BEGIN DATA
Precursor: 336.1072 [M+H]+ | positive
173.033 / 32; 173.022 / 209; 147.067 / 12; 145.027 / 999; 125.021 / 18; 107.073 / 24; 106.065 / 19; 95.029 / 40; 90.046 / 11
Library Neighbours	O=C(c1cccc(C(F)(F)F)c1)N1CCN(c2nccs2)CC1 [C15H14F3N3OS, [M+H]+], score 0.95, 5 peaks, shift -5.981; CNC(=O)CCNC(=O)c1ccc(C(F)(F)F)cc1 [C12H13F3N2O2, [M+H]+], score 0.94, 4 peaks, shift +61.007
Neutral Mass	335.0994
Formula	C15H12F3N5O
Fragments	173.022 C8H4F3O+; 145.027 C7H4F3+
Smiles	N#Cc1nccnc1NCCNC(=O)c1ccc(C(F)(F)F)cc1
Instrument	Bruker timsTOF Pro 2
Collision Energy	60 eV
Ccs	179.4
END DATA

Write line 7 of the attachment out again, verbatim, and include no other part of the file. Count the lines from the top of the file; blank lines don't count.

Smiles	N#Cc1nccnc1NCCNC(=O)c1ccc(C(F)(F)F)cc1